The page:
Periodic limb movements during sleep (PLMS) with arousals associated with subsequent nonsustained ventricular tachycardia (NSVT), new research suggests. Investigators assessed temporal associations between PLMS and NSVT in older men in their 70s and 80s with PLMS; and apnea-hypopnea and found that PLMS without arousal not significantly associated with NSVT. However, PLMS with arousal (PLMA) associated with a threefold increased risk for NSVT shortly after the episode.
“There are multiple lines of evidence that people with coronary artery disease; which is the most common cause of ventricular tachycardia, and atrial fibrillation/flutter should get sleep studies to evaluate for sleep-disordered breathing,” lead author Anna M. May, MD, physician at the VA Northeast Ohio Health System, Cleveland, told Medscape Medical News. However, “links between periodic limb movements and cardiovascular disease are an active area of research, and a causal link is not yet established,” she cautioned.
“Interventional trials to provide support for a causal link needed before considering; a change to current medical practice,” she said. “Accumulating data support an association of sleep disruption and adverse cardiovascular outcomes;” the investigators write. May noted that her group had previously studied associations between respiratory events; and arrhythmia and had evaluated new-onset atrial fibrillation (AF) and flutter in those with higher levels of periodic limb movements.
Periodic limb movements during sleep
“The main analysis did not find an association between PLMS with or without arousal and AF. However, in prespecified analyses stratified by age, in the oldest of the old, they found an association between PLMS, both with and without arousal; with incident AF,” she said. For the current analysis, the investigators wanted to assess the temporal relationship between PLMS and arrhythmia “in a more granular way,” May said.
To assess temporal associations between PLMS and NSVT during sleep; the researchers examined 49 older men with NSVT (n = 141 episodes) who were participating in the Osteoporotic Fractures in Men Sleep Study (n = 2911). NSVT defined as three or more consecutive heartbeats originating below the atrioventricular node with a rate of 100 or more beats per minute and lasting less than 30 seconds. To be included, NSVT episodes had to occur at least 5 minutes apart.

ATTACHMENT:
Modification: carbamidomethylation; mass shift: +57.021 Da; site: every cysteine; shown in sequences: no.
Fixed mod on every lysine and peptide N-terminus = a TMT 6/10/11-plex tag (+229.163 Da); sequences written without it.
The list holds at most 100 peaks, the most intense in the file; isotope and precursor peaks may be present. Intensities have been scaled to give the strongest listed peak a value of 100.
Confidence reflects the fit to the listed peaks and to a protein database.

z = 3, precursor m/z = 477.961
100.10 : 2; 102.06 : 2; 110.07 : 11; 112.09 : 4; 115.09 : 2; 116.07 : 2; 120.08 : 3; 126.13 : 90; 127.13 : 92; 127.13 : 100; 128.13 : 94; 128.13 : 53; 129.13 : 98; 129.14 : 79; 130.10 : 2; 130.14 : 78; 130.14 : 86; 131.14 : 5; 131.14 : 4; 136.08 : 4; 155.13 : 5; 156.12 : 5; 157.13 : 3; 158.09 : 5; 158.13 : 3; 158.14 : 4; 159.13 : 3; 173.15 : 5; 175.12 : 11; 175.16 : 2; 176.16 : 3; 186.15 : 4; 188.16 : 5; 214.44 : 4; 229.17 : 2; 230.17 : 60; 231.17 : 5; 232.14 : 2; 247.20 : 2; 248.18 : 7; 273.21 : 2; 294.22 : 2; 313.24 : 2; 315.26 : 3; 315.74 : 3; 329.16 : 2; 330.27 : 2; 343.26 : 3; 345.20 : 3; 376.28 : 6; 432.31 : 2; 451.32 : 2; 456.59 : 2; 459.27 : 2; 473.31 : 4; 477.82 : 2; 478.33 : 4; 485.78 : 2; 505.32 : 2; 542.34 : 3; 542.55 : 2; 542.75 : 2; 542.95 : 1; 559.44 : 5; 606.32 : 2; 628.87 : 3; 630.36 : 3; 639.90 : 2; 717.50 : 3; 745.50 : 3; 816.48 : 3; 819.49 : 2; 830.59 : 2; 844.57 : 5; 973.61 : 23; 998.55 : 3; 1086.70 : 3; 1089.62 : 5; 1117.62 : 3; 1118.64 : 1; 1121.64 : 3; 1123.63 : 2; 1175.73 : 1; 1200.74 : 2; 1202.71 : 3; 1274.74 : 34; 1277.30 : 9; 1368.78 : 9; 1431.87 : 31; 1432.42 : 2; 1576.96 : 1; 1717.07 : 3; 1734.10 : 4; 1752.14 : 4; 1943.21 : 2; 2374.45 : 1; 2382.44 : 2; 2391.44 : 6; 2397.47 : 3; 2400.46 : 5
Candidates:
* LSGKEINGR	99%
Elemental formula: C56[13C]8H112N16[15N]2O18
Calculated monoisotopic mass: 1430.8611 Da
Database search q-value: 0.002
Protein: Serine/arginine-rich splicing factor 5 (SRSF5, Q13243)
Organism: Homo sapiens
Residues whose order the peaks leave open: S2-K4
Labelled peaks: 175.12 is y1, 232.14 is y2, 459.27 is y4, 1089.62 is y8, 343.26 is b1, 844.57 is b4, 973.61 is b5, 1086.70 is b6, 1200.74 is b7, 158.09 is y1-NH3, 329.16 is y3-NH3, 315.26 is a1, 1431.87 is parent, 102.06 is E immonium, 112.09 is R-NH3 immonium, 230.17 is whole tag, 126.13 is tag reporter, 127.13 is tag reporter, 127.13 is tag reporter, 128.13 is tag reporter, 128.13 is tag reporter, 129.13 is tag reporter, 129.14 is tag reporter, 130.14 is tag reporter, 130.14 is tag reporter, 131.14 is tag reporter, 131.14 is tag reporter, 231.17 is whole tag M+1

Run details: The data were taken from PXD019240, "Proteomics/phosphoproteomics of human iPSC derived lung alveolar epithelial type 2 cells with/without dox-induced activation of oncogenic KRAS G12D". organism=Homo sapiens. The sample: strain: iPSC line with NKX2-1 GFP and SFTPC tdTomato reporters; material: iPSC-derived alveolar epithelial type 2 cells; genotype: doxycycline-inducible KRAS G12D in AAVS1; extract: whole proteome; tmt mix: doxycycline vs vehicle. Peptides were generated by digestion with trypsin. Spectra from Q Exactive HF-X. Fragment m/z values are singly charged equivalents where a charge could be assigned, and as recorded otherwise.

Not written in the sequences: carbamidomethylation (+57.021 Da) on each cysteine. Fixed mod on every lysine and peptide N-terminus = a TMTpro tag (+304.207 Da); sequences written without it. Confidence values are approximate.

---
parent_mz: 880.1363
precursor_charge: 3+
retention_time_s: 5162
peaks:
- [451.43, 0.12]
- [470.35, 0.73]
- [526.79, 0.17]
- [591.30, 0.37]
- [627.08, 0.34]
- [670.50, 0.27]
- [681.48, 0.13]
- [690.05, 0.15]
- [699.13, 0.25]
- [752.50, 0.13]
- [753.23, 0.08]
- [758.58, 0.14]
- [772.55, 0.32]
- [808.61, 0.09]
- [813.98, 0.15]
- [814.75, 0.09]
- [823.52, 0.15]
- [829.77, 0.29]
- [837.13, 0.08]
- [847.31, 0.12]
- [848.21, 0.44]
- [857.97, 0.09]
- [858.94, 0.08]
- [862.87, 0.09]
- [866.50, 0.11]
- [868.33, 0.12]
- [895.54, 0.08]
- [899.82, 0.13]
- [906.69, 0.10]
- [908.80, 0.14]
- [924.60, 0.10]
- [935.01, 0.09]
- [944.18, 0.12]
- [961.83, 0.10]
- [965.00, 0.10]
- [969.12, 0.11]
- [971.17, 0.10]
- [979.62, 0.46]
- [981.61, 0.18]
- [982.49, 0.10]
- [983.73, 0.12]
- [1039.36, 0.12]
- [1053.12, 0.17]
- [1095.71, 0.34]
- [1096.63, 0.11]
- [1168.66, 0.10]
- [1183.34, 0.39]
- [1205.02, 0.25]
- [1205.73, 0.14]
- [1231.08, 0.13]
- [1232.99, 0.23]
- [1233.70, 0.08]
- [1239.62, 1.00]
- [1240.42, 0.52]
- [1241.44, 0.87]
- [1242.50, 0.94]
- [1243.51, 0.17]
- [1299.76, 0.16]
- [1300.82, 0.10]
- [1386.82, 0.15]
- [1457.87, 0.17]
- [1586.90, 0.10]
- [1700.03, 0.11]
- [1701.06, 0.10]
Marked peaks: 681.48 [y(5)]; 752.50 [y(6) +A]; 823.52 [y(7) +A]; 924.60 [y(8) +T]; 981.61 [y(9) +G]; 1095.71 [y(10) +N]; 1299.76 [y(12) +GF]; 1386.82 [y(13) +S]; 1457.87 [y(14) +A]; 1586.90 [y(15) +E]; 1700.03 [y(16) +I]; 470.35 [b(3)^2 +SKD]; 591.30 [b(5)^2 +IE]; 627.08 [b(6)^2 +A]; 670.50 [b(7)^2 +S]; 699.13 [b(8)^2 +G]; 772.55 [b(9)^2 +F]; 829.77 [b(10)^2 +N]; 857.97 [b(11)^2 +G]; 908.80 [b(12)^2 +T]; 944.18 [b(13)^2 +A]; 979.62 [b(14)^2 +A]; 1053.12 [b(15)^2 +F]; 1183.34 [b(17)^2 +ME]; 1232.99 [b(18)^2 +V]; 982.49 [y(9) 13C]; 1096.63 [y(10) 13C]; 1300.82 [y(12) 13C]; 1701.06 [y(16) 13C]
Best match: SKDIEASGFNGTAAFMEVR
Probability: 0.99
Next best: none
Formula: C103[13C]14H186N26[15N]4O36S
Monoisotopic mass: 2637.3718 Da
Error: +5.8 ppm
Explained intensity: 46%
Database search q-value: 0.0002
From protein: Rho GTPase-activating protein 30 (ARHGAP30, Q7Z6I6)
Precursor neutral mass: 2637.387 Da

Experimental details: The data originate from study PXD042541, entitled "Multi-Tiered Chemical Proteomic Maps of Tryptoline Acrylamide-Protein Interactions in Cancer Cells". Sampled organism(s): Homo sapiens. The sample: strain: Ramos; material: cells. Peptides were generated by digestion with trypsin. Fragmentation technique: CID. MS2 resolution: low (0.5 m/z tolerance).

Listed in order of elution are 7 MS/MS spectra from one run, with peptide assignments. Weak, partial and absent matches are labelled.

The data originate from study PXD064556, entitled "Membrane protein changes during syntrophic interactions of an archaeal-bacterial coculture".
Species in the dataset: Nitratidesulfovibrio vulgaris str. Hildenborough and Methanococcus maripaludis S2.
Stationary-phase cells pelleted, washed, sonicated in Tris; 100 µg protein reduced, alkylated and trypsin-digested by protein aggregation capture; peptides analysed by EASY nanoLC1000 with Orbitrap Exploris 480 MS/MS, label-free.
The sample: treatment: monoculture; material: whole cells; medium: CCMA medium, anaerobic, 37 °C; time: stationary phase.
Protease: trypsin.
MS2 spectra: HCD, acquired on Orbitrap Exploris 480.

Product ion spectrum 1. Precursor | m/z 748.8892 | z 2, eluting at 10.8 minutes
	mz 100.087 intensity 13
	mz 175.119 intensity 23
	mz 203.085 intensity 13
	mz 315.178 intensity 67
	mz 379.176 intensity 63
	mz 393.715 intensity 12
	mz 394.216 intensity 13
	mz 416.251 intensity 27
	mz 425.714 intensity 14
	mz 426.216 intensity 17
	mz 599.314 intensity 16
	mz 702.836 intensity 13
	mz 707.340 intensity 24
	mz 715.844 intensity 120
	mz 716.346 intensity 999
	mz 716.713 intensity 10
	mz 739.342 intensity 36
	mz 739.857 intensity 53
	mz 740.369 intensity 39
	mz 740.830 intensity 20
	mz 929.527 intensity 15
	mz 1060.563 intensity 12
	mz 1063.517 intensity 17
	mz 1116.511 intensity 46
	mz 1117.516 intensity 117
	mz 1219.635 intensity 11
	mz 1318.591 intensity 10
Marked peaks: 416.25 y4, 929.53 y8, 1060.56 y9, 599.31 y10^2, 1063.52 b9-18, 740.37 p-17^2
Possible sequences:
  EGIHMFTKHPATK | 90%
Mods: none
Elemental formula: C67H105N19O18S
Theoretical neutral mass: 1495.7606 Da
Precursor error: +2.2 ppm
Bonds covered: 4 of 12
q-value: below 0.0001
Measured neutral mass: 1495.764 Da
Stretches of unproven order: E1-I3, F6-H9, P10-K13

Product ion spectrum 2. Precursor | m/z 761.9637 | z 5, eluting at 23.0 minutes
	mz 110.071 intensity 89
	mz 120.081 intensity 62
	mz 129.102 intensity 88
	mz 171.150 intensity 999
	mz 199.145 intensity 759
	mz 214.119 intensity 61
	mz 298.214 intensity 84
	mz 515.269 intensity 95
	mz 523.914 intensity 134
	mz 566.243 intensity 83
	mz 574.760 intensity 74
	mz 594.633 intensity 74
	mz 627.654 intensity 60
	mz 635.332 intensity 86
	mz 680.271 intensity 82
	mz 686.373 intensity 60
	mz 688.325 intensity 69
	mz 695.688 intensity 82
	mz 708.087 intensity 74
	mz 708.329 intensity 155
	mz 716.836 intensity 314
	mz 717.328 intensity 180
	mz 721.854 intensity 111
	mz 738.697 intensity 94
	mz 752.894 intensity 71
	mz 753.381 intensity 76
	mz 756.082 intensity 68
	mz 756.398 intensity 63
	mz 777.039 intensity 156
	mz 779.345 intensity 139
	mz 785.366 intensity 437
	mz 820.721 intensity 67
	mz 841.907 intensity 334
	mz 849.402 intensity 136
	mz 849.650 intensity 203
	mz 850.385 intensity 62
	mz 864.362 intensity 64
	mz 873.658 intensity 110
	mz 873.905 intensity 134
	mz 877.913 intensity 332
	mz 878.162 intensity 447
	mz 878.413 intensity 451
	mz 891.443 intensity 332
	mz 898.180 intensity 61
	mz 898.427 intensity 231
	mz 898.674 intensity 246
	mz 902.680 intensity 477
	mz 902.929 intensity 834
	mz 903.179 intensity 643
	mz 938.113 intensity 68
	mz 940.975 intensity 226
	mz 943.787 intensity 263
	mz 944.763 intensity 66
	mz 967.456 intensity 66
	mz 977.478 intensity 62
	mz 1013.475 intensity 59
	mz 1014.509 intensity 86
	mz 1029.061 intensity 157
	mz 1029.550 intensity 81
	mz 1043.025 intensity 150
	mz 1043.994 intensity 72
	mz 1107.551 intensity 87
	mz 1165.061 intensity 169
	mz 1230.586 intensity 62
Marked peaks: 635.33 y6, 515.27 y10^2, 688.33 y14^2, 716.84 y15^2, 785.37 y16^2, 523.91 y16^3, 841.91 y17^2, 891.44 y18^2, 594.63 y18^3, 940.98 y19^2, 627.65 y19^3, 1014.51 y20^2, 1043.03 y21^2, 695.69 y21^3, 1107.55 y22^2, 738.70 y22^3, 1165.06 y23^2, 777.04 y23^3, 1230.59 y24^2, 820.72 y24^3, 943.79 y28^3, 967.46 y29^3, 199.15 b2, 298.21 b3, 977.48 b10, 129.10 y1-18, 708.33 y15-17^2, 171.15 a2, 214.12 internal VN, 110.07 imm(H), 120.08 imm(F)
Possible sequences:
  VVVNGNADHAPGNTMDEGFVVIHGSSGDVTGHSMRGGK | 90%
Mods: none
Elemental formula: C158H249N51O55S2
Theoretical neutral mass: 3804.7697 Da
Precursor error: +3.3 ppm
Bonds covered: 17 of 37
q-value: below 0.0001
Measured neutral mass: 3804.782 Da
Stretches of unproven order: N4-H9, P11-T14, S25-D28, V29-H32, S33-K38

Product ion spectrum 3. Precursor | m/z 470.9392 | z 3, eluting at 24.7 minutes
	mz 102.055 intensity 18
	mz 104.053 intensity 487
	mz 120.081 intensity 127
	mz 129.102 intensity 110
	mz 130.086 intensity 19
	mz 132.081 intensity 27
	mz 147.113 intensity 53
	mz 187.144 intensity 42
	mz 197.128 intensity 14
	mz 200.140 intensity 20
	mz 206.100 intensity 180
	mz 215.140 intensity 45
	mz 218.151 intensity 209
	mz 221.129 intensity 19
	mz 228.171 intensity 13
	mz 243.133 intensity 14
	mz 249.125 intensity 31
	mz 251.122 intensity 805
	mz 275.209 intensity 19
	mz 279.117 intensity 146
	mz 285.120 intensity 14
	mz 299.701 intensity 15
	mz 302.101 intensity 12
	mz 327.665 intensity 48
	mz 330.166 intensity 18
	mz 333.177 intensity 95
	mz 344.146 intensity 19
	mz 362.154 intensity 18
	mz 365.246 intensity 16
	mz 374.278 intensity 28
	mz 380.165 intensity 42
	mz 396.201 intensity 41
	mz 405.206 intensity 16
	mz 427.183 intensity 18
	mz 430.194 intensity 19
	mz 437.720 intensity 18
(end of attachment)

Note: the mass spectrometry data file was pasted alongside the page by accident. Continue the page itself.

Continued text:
Key characteristics of the 49 male participants with NSVT included the following: ethnicity, 98% white; average age, 79.5 years; mean body mass index, 26.5 kg/m2; PLMI, 32.1; PLMA index, 2.2; and apnea-hypopnea index, 17.1. Compared with those in the overall study who did not have NSVT, participants with NSVT were significantly older. In addition, for patients with NSVT; CAD was more prevalent, heart failure was more prevalent, and weekly alcohol consumption was lower.
PLMS associated with NSVT
Among those with NSVT, 30 reported having had one NSVT event, nine had had two events; four participants had had three to five events, and the other six had had five or more events. PLMS with or without associated arousal occurred in 34 of the 141 hazard periods (24.1%) and in 90 of the 423 control periods (21.3%). Of 124 PLMS events, 36 (29.0%) were PLMA; which occurred in 9.9% of hazard periods and 5.2% of control periods.
PLMS without arousal was not significantly associated with NSVT (odds ratio [OR], 0.80, 95% confidence interval [CI], 0.41 – 1.59). However, PLMA associated with NSVT in both unadjusted and adjusted analyses (OR, 2.50; 95% CI, 1.11 – 5.65; and OR, 2.31; 95% CI, 1.02 – 5.25, respectively). Similarly, arousals associated with PLMS associated with NSVT in unadjusted and adjusted analyses (ORs, 2.84 and 2.61, respectively).
Respiratory events, which included apneas and hypopneas, and minimum oxygen saturation not associated with NSVT events in either unadjusted or adjusted models. “PLMS associated with sympathetic activation, and PLMA more so,” May said. “The parasympathetic system supposed to predominate during sleep; sympathetic nervous system activation during sleep may increase risk of arrhythmia, especially in people with subclinical cardiac disease,” she added.